Sometimes the waves won. One particular wave sent him crashing into a bed of sea urchins. Ouch. The biggest thrills were the times he rode the tube as the wave curled over him. He became excited just telling the stories about the exhilaration of touching the wave, feeling the speed, being one with the ocean.
All these years he has remained friends with his Sigma Nu brothers from the University of Houston. The brothers kept in touch and called John throughout this past year, reliving the good times and talking sports. Evidently, John was often in the center of much of their shenanigans. Somewhere along the line he got the nickname Governor, which they still call him.
John left Houston with his first wife and their two daughters Erin and Angela to find a better place to bring up their two children. After a year traveling in Mexico and living in parts of the South, they settled on Anna Maria Island.
John immediately jumped into activities, including coaching the girls in soccer. One year he and Gib Bergquist coached a team that was described in Gib’s book, “Cracker Crumbs,” as “The Perfect Record.” They did not win a game, not even one, but there were many teaching moments. Really, he mused, just one win wouldn’t have hurt.
At Anna Maria Elementary School, John and a gang of dads created an epic haunted house at the Halloween Carnival. It is legendary — still remembered by the kids, who have since grown up!
John grew up loving the water, so Anna Maria Island was paradise for him. Here he began his life with Chris and her daughter Ana with visits from Erin and Angela. They had a mutual love for boating and sailing. They often ended their day with a couple of hours of sailing on Tampa Bay.
He joined crews with the Manatee Sailing Association and raced on Tampa Bay, along the west coast of Florida and to Key West and Cuba.
He moved on land and began playing racquetball with much enthusiasm. In recent years he took up pickleball at the community center, always taking his competitive spirit and good nature with him and making friends along the way.
John and Chris shared a love for baseball and every year enjoyed spring training in Bradenton.
He also was a very knowledgeable and enthusiastic birder. He took several birding trips to Texas, Costa Rica and Mexico with his brother, Rob, an experienced bird guide.
John always traveled with a pair of binoculars. He led the island’s Christmas bird counts several years.
Each year John and Chris spent fall at their second home in Northeast Harbor, Maine, enjoying friends, reading, breathing cool air, birding and exploring the trails of Mt. Desert Island.
John was in marketing and advertising for many years before embarking on a real estate career with Island Real Estate. He was a lucky man who loved his work so much that he maintained he didn’t have a job.
He is survived by the love of his life, Christine, daughters Erin, Angela and Ana, grandchildren Will and Sophia, and brother Rob and his family.
The family suggests memorial donations to “Make Your Own Way,” a van Zandt family scholarship through the Kiwanis Foundation. Donations should be mailed to Bradenton Kiwanis Foundation with a notation, Make Your Own Way, in care of Jack Hawkins, 1023 Manatee Ave. W., Bradenton FL 34205.
The scholarship was created by John to provide opportunities for non-college bound students who are eager to begin work in careers that do not require a college degree, but require advanced technical and mechanical training, certification and apprenticeship.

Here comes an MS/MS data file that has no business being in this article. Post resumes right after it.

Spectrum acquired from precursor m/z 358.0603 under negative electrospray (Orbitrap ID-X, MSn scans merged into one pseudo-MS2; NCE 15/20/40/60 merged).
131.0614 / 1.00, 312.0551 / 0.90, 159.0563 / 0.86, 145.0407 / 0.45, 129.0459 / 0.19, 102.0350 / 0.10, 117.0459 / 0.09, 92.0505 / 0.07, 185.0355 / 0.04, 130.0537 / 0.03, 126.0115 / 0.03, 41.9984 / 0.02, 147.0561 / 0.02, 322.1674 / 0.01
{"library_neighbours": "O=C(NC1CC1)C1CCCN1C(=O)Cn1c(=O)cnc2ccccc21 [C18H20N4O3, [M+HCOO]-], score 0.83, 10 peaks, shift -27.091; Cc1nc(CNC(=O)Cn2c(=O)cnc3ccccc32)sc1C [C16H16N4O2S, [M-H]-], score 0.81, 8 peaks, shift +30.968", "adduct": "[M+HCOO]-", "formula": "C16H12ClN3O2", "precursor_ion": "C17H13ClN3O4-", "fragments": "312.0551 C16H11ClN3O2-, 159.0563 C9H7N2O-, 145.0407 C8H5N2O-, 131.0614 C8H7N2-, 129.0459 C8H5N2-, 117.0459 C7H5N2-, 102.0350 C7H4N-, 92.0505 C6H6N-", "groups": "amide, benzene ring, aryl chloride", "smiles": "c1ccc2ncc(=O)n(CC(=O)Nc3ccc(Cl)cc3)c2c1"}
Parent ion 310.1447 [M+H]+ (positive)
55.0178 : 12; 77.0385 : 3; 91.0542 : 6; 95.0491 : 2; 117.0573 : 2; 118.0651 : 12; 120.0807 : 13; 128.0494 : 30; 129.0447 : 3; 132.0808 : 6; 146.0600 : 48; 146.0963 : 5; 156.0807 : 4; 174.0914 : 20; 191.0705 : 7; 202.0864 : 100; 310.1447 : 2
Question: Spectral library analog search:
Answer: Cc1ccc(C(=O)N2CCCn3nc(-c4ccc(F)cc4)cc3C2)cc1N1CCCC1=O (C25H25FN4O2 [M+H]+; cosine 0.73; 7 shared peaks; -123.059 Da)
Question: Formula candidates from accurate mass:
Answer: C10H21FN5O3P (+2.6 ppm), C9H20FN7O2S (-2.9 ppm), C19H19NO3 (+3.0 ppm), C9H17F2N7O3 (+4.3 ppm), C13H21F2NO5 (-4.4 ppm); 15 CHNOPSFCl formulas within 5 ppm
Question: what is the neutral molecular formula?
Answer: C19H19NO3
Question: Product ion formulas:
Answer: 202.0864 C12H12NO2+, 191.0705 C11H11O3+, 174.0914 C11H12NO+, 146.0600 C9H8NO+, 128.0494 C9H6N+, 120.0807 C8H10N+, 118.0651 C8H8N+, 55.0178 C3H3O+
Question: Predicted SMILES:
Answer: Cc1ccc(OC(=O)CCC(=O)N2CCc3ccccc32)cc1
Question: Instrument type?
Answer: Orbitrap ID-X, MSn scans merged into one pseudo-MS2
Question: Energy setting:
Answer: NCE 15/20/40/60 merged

John and his family believe every student deserves an opportunity for a bright future.
A private memorial service is planned for a later date.
— Christine Torgeson van Zandt
Zita Zinbo, 81, of Anna Maria, died March 13. She was born in Panemunelis, Lithuania, April 27, 1937.
She graduated with a bachelor’s degree in microbiology from the Lithuanian Veterinary Academy in Kaunas, Lithuania. She emigrated from Lithuania — then part of the Soviet Union — to the United States Aug. 28, 1960, with her brother, Eugene, and grandmother, Ona, in order to be reunited with her father, Anthony Celkis, in Alaska. Her father had traveled to the United States to attend the New York World’s Fair in 1939 and was unable to return during World War II. He then petitioned Interior Secretary Fred A. Seaton to secure the release of his family from behind the Iron Curtain.
After her arrival in the United States, she spent time in Healy, Alaska, and Chicago, and then moved to Syracuse, New York, to work at the State University of New York in the research lab.
She met Mikio Zinbo at a Christmas party for international students in Syracuse and they were married May 27, 1967.
She worked as a homemaker raising her children and as a part-time nanny in Canton, Michigan, where she resided for 30 years.
The family began vacationing on Anna Maria Island in 1973 and regularly stayed at Resort 66.
She moved to Anna Maria Island in 1999.
She enjoyed gardening and tai chi classes at the Center of Anna Maria Island and was a member of the Anna Maria Island Garden Club and the St. Bernard Catholic Church Women’s Guild.
She was committed to lifelong learning and took classes throughout her life.
She was known for her positive attitude, kindness and compassion for all living things, and was a frequent pet sitter for friends on the island.
She volunteered for many years with the National Alliance on Mental Illness of Manatee County, a nationwide grass-roots advocacy group representing people affected by mental illness.
A funeral Service will at 1 p.m., Monday, March 25, at St. Bernard Catholic Church, 248 S. Harbor Drive, Holmes Beach. Funeral arrangements are being handled by Brown & Sons Funeral Homes & Crematory43rd Street Chapel, 604 43rd St. W., Bradenton. Memorial donations may be made to NAMI at https://donate.nami.org/. Condolences may be made to www.brownandsonsfuneral.com.
She is survived by her two daughters, Asta M. and Marie A. Neid; grandson Kyle G. Neid; and two nephews.